The abundance and isotopic composition of Hg was determined in bulk samples of both the Murchison (CM) and Allende (CV) carbonaceous chondrites using single- and multi-collector inductively coupled plasma mass spectrometry (ICP-MS). The bulk abundances of Hg are 294 6 15 ng/g in Murchison and 30.0 6 1.5 ng/g in Allende. These values are within the range of previous measurements of bulk Hg abundances by neutron activation analysis (NAA). Prior studies suggested that both meteorites contain isotopically anomalous Hg, with d l 96/202Hg values for the anomalous, thermal-release components from bulk samples ranging from 2260 %o to 1440 9/00 in Murchison and from 2620 9/00 to 1540 9/00 in Allende (Jovanovic and Reed, 1976a; 1976b; Kumar and Goel, 1992). Our multi-collector ICP-MS measurements suggest that the relative abundances of all seven stable Hg isotopes in both meteorites are identical to terrestrial values within 0.2 to 0.5 9/00m. On-line thermal-release experiments were performed by coupling a programmable oven with the singlecollector ICP-MS. Powdered aliquots of each meteorite were linearly heated from room temperature to 900 C over twenty-five minutes under an Ar atmosphere to measure the isotopic composition of Hg released fiom the meteorites as a h c t i o n of temperature. In separate experiments, the release profiles of S and Se were determined simultaneously with Hg to constrain the Hg distribution within the meteorites and to evaluate the possibility of Se interferences in previous NAA studies. The Hg-release patterns differ between Allende and Murchison. The Hg-release profile for Allende contains two distinct peaks, at 225" and 343"C, whereas the profile for Murchison has only one peak, at 344 C. No isotopically anomalous Hg was detected in the thermal-release experiments at a precision level of 5 to 30 9/00, depending on the isotope ratio. In both meteorites the Hg peak at ;340"C correlates with a peak in the S-release profile. This correlation suggests that Hg is associated with S-bearing phases and, thus, that HgS is a major Hg-bearing phase in both meteorites. The Hg peak at 225 C for Allende is similar to release patterns of physically adsorbed Hg on silicate and metal grains.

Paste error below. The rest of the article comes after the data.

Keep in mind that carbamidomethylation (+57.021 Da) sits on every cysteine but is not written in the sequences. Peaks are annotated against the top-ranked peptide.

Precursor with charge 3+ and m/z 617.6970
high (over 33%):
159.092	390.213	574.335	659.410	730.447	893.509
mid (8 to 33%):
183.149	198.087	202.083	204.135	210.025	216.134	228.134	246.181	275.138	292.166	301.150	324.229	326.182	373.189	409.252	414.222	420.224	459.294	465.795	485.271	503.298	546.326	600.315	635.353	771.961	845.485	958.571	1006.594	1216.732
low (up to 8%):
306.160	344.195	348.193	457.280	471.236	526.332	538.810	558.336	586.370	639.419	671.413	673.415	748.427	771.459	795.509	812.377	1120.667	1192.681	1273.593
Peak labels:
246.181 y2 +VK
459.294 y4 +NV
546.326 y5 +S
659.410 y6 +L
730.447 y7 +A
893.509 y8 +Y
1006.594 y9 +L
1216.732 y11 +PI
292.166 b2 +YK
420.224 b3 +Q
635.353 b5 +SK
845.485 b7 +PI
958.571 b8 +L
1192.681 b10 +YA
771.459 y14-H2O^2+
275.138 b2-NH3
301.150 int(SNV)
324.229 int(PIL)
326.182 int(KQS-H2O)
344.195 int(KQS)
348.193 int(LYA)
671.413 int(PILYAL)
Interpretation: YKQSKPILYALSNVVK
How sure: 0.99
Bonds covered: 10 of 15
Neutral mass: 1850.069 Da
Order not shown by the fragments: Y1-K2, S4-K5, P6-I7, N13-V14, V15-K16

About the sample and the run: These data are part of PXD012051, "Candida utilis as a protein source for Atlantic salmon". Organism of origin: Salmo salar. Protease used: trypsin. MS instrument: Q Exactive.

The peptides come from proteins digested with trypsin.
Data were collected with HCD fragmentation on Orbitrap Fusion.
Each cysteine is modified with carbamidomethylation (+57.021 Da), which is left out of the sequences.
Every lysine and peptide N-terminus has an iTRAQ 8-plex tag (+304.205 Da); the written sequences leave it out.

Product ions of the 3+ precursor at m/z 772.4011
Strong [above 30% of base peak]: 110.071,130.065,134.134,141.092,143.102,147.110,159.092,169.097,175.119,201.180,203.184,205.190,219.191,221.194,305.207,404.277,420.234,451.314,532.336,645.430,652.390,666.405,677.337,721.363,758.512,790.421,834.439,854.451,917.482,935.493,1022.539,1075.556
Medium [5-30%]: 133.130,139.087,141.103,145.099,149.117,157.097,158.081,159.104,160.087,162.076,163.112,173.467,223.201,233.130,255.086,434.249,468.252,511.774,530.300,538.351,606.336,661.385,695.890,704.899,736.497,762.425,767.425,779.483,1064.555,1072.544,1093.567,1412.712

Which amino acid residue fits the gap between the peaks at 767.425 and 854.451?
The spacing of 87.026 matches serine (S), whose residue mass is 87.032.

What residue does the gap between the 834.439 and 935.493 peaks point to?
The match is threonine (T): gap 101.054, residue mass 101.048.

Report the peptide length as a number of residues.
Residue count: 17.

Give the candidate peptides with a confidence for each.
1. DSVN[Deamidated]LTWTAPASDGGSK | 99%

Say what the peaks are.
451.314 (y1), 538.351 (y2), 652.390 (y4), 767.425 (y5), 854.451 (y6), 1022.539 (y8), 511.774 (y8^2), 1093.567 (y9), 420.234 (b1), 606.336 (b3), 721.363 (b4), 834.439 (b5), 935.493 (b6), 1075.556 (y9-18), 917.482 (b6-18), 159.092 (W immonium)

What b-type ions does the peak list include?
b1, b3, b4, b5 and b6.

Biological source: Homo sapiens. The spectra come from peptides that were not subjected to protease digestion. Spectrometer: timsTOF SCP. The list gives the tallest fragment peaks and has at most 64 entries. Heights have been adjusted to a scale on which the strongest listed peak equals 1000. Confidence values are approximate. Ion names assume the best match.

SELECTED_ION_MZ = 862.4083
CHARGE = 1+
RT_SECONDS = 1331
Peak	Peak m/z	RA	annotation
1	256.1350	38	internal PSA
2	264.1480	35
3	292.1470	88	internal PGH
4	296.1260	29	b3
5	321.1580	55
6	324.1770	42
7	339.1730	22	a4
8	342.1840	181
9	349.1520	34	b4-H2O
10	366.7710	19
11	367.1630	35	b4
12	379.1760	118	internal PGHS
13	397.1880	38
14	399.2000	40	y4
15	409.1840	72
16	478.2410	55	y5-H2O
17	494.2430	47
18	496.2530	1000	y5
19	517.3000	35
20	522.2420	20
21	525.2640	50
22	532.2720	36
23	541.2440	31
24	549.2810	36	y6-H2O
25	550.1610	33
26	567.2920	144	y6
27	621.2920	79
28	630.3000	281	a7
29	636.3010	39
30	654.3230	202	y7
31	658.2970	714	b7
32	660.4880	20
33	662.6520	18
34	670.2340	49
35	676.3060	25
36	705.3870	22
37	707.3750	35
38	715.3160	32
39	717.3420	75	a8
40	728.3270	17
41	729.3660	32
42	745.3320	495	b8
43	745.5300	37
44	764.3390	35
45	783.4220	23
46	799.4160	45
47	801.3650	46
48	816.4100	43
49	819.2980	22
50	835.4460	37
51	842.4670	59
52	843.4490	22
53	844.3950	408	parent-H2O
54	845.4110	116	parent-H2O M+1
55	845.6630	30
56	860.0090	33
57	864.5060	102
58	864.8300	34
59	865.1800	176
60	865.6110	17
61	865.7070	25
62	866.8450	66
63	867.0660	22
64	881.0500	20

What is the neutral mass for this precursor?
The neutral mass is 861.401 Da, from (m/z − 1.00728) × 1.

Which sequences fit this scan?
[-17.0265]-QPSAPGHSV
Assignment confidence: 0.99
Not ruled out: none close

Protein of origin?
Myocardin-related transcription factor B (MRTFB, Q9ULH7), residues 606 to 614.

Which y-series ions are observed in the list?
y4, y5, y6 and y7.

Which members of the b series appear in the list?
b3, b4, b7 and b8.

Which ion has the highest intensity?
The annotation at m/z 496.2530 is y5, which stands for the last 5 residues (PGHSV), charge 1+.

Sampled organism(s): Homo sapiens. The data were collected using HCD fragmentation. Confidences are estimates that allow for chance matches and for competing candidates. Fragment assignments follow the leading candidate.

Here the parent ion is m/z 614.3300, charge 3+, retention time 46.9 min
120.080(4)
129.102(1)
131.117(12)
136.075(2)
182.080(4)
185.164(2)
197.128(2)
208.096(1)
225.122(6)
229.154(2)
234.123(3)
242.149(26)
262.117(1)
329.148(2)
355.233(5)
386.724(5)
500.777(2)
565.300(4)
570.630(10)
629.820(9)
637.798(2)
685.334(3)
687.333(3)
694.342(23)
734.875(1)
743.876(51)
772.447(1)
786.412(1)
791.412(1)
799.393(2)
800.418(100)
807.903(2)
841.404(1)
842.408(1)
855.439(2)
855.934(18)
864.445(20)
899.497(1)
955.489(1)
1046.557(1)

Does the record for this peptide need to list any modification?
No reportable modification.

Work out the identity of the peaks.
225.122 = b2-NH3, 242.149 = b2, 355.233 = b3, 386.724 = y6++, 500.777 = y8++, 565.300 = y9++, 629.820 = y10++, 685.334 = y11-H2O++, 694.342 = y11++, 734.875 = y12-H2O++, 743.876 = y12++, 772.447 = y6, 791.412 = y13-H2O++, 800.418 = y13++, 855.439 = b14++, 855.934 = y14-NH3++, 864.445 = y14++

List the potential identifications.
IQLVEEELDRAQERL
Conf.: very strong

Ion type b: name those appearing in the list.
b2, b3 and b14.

Lauretta, D. S.; Klaue, B.; Blum, J. D.; Buseck, P. R.

2001-01-01

187

Production of carbon isotopes by laser separation  

Microsoft Academic Search

Since the advent of lasers, these unique sources of highly intense and monochromatic radiation have been proposed as excellent tools to induce or catalyze chemical reactions. Due to the great interest to the problem of isotope production, investigation and application, the laser method of isotope separation has received the most attention worldwide and may be the first major commercial application

Vladimir Y. Baranov; A. P. Dyad'kin; D. D. Maluta; V. A. Kuzmenko; S. V. Pigulskiy; Vladimir S. Mezhevov; Vladilen S. Letokhov; V. B. Laptev; E. A. Ryabov; I. V. Yarovoi; V. B. Zarin; A. S. Podoryashy

2000-01-01

188

[Carbon isotope fractionation inplants]. Final report  

SciTech Connect